Our pets definitely bring us joy—and experts think they also do so much more.

By Hannah Harper
February 27, 2020

The social-support theory

“The reason animals are good for your health is similar to why people are good for your health: social support,” says Alan Beck, ScD, director of the Center for the Human-Animal Bond at Purdue University’s College of Veterinary Medicine. Human relationships alleviate stress and improve our self-esteem; relationships with our pets do the same. Social-support interactions trigger a release of oxytocin and a decrease in cortisol, the mechanisms in relaxation. “Our brains interpret [human and pet] relationships in the same way, and hence appropriate the same hormones,” says Beck.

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Heart health boosters

A recent study has shown that dog owners are more likely than non–dog owners to reach the recommended physical activity guidelines of 150 minutes of moderate-intensity activity per week. “You’re walking for the pet, not just you. It gives you that extra motivation,” says Yvette Johnson-Walker, DVM, PhD, clinical instructor at the University of Illinois at Urbana-Champaign’s College of Veterinary Medicine. In fact, some doctors suggest getting a dog to their patients with cardiovascular issues—moderate-intensity walking is as effective as running in lowering blood pressure and cholesterol.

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Calming touch

Petting a cat has been shown to lower heart rate as well as systolic and diastolic blood pressure, says Dr. Johnson-Walker. And the deeper the bond you have with the animal, the stronger the stress reduction. In a 2016 study comparing volunteers at a cat rescue shelter and cat owners, both parties had decreased indicators of stress, but the owners experienced even greater calming effects.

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A friendly face

Dogs naturally expose us to situations where we are more likely to meet and engage with new people. Whether you bump into another dog walker on the street or start a conversation with someone in your pup’s training class, you immediately have something in common. Pets also allow others to approach us in a non-stressful way: If a stranger walks up to you with no clear reason, that would be threatening, Beck explains. But if the stranger comes over to greet your dog, that’s more acceptable.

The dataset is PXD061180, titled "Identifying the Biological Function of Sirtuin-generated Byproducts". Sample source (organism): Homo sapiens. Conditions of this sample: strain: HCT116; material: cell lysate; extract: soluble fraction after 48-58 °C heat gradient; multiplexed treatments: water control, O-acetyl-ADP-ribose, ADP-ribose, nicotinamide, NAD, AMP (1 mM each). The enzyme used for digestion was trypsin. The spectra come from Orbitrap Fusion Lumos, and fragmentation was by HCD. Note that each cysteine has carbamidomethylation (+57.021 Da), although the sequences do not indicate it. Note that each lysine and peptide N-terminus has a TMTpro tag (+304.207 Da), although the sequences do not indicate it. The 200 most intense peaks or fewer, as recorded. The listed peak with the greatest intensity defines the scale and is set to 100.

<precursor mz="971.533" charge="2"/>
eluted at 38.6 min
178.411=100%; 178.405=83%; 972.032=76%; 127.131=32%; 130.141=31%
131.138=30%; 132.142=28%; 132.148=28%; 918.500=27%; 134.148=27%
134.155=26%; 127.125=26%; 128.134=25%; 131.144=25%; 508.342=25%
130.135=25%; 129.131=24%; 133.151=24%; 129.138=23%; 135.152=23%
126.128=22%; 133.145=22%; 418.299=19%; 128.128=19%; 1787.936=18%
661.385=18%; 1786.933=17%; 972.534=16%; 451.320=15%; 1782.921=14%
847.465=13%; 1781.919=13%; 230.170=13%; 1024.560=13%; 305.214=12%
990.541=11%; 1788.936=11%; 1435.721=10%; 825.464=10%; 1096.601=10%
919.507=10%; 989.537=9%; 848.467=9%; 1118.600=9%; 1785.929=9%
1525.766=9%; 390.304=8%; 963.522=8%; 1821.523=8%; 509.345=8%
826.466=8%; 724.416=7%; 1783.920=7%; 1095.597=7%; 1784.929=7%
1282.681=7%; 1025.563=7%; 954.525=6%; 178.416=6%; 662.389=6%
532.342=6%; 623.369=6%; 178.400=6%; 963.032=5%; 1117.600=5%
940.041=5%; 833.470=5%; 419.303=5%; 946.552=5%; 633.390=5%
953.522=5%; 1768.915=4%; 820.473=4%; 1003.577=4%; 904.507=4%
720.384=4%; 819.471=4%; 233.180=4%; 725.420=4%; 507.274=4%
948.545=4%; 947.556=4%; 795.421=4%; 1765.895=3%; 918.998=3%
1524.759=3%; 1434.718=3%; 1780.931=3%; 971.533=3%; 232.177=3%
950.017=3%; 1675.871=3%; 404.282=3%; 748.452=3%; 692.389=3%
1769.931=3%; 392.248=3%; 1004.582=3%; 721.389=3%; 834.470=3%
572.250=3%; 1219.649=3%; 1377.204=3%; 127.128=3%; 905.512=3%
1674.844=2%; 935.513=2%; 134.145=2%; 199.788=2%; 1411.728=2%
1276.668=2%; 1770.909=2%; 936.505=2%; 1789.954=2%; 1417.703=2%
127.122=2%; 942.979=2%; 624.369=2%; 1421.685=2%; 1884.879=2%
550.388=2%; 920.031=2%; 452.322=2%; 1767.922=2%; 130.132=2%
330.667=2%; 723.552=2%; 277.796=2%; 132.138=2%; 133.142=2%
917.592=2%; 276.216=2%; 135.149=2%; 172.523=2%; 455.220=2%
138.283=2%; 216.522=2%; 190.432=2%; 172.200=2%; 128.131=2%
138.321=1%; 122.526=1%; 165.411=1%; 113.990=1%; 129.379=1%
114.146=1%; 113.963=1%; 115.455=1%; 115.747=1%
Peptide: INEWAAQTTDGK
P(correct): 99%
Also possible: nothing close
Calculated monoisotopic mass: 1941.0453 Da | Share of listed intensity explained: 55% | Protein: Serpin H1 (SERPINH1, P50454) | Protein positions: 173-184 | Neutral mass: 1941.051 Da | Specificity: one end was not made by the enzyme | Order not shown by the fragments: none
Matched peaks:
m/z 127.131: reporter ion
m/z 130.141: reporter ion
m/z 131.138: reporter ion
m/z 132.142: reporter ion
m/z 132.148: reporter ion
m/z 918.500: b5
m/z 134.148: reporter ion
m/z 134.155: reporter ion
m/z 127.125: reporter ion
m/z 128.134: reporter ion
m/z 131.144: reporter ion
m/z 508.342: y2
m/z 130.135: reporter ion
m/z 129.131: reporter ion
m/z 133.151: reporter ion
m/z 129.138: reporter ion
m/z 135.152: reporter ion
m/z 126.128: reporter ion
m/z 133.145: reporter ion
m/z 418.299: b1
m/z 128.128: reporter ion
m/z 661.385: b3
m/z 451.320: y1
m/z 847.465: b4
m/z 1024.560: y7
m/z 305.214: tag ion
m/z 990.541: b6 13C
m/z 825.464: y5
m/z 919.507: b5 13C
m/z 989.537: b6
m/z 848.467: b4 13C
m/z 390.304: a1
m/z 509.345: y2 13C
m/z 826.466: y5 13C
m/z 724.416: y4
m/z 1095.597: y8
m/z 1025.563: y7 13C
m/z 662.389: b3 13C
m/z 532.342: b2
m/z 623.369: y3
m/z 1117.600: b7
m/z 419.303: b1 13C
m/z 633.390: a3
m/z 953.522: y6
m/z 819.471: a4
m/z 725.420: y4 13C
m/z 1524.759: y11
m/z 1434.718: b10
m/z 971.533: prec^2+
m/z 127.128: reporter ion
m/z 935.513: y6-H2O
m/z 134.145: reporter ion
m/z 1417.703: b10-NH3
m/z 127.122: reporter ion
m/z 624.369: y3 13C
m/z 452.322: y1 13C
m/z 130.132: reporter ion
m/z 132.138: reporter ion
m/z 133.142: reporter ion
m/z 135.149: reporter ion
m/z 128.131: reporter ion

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A two-way street

While furry friends boost your health, their health and happiness are equally important. “When pets are being comforted or stroked by their owner, there is a reduction in anxiety and stress for them,” says Dr. Johnson-Walker. This is only true, however, if the pet is at ease with you. There are a few behavioral signs to tell how they really feel. A happy pet will usually have a soft, relaxed body and will touch you freely, like when a cat rubs against your legs or a dog noses your hand. Signs of an unhappy, anxious, or afraid dog? “Their tail might be down or their ears back, and you’ll often notice panting, lip licking, and stress yawning as well,” says Lisa Radosta, DVM, founder of Florida Veterinary Behavior Services. Dr. Radosta recommends the consent test, which involves petting your dog or cat for a few strokes and then pulling away to see if she solicits more attention or walks away from the interaction. If she asks for more, she’s having a good time, too.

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